Divine Healing Part 2
(James 5: 13-14)
By: Mike Stokes
James is dealing with matter all Christians are faced with in an imperfect world. The subject of this article is Divine Healing. In Chapter Five Verse 13 he gives instructions to people who are “Afflicted” and in Verse 14 for those who are “Sick.”
First, consider the word “Afflicted” the Greek word literally means ‘in distress.’ It is a broad term which can mean physical and/or mental illnesses. It refers to general afflictions from which there is no immediate relief. James tells this person to “Pray.” There is no promise the person will be healed. It seems he is exhorting us to pray for endurance in this case.
Second, In Verse 14 another subject come up, the “Sick.” The Greek term means ‘Without strength’ it has the idea of being totally incapacitated. For this person James recommends three steps:
1) The sick person is to take the initiative, they are instructed to summon the Elders (Leaders of the church). There is no recommendation to call Spiritual Gifted healers, just the Spiritual leaders of the church.
2) The Elders are to perform two functions: Anoint and Pray. The Greek sentence structure states it like this: “Let them pray over him (the sick), having anointed him with oil in the name of the Lord.” So, anointing precedes the praying. The word James uses for “Anoint” is from the Greek word ‘Aleipho.’ This word is used to describe the application of salve, and lotions which usually had an oil base. In the first century an Aleiptes was a sports trainer who rubbed down athletes in gymnastic schools, it was sports medicine. This therapeutic ointment or oil was frequently used in medical treatise in NT times. So, it turns out, what James requires by use of “oil” was the best medical means of the day. The Good Samaritan in Luke 10: 33-34 used oil as a medical treatment. This is why whenever I participate in any anointing prayer for the sick, I always make a point of the necessity to follow their physicians instructions concerning medicine. It is foolish, dangerous and unbiblical for a sick person to stop taking their medicine because they have been anointed and prayed for. This ceremony can be an aid to ones faith. Fortunately our medical experts has improved from oil to antibiotics, x-rays and lazier surgery. So, just as the Elders in James’ day were to see that proper medical treatment was applied, the same is true of Elders today. After anointing, the Elders were to:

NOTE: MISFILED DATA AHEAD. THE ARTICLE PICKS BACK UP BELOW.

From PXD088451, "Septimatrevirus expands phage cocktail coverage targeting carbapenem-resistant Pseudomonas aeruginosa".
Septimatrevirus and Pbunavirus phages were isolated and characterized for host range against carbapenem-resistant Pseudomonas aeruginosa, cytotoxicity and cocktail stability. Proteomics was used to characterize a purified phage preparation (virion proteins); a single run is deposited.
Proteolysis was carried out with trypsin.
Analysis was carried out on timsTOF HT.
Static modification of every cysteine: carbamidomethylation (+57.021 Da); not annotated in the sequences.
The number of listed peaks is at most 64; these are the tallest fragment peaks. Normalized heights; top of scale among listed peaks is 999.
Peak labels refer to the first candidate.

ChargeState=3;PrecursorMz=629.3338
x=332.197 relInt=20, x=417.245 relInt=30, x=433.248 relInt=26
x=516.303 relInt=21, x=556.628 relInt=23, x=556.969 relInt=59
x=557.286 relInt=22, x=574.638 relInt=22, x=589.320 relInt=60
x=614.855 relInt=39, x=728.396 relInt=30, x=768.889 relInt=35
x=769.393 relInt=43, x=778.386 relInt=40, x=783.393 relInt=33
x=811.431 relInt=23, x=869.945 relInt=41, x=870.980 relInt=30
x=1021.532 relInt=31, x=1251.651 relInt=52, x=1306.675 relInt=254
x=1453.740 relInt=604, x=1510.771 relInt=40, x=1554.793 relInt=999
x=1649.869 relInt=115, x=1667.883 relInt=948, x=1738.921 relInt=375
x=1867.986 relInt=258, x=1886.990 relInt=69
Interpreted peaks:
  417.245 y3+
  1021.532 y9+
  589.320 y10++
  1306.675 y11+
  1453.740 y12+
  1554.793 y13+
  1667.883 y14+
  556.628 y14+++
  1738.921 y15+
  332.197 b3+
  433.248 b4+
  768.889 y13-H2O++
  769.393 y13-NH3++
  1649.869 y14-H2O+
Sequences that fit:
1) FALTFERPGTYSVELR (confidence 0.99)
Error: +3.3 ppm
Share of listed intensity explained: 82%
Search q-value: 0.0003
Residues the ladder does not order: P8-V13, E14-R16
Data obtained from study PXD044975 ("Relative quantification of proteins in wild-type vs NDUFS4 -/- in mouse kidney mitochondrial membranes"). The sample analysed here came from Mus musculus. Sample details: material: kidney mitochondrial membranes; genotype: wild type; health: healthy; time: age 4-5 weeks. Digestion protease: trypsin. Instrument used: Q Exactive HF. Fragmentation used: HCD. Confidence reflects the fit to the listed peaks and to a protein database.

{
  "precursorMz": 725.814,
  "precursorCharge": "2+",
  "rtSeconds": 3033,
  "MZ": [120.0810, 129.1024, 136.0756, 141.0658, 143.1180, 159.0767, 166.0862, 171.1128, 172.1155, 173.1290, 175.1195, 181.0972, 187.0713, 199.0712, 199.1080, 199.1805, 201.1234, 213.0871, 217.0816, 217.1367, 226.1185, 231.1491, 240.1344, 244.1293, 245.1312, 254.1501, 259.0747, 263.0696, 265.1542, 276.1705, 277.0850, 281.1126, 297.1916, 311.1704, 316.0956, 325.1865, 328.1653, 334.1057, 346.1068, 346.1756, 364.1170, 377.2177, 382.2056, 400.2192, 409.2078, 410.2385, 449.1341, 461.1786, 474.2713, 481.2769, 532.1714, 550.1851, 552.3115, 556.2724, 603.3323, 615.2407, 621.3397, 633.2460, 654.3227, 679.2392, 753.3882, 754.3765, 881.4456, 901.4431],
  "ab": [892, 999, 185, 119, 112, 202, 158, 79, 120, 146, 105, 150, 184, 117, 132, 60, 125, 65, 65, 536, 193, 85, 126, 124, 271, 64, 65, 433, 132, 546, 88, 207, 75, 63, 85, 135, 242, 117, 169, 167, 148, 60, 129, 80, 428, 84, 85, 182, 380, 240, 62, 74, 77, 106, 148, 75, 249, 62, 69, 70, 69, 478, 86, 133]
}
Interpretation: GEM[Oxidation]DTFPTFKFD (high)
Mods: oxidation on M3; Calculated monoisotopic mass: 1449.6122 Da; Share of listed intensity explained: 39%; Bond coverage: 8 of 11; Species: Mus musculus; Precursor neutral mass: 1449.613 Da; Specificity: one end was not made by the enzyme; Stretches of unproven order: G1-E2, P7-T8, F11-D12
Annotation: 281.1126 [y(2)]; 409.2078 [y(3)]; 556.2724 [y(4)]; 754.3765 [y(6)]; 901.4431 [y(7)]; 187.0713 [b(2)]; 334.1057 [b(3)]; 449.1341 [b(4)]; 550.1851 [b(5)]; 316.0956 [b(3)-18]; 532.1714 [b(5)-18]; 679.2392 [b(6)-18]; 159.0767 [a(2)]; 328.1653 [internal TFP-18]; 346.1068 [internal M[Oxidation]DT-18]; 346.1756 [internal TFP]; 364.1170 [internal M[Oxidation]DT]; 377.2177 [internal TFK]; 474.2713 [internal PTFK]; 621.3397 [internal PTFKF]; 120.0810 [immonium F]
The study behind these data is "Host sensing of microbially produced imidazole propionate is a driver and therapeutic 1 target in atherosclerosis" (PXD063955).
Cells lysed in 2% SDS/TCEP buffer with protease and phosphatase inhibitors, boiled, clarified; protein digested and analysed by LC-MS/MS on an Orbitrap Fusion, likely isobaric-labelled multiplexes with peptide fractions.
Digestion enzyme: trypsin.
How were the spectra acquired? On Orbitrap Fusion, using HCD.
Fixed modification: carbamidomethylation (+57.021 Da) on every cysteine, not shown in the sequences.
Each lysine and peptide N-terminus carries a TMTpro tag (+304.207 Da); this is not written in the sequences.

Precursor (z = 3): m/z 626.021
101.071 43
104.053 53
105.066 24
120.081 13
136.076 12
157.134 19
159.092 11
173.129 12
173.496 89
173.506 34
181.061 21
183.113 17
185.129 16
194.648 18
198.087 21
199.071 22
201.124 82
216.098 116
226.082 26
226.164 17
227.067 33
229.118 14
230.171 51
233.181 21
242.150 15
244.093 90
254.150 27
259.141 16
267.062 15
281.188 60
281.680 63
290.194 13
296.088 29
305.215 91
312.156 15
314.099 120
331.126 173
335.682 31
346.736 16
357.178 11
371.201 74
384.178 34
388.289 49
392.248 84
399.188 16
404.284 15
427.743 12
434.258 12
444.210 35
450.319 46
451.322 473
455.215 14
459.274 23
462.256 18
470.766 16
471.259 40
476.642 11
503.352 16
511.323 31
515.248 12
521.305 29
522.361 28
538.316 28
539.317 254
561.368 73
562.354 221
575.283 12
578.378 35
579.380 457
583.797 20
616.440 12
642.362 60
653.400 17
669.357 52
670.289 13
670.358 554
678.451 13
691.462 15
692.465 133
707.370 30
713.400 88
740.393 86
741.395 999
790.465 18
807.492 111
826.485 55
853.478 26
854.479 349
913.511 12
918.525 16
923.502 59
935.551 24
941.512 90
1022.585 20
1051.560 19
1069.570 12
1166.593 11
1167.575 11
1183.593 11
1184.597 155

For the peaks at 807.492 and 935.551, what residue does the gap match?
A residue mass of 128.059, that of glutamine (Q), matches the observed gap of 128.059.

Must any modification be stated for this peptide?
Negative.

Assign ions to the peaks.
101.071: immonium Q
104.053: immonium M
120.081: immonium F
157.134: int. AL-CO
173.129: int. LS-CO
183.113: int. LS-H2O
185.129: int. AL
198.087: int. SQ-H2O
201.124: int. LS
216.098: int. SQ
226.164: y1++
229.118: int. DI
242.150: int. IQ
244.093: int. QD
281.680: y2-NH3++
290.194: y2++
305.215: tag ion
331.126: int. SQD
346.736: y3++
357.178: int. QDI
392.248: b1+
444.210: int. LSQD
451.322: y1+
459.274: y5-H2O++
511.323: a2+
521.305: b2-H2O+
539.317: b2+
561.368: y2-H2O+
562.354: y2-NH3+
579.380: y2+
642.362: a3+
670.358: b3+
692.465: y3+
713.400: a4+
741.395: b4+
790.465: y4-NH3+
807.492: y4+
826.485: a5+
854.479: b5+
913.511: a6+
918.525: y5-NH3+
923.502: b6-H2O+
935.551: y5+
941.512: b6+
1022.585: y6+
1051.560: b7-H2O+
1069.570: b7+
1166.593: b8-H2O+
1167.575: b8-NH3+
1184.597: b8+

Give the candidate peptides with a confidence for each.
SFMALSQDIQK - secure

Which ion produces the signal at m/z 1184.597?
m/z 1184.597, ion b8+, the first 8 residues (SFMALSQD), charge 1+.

3) “Pray in the name of the Lord.” Which means, asking for God’s will in the situation (Luke 22:42). The Elders are to pray for healing yet acknowledging God’s ultimate sovereignty in the matter. It is intimated that in this particular case the sickness was a result of sin (v15), this is not always the case and we should not assume it is. The promise here is that God will answer prayer according to His will.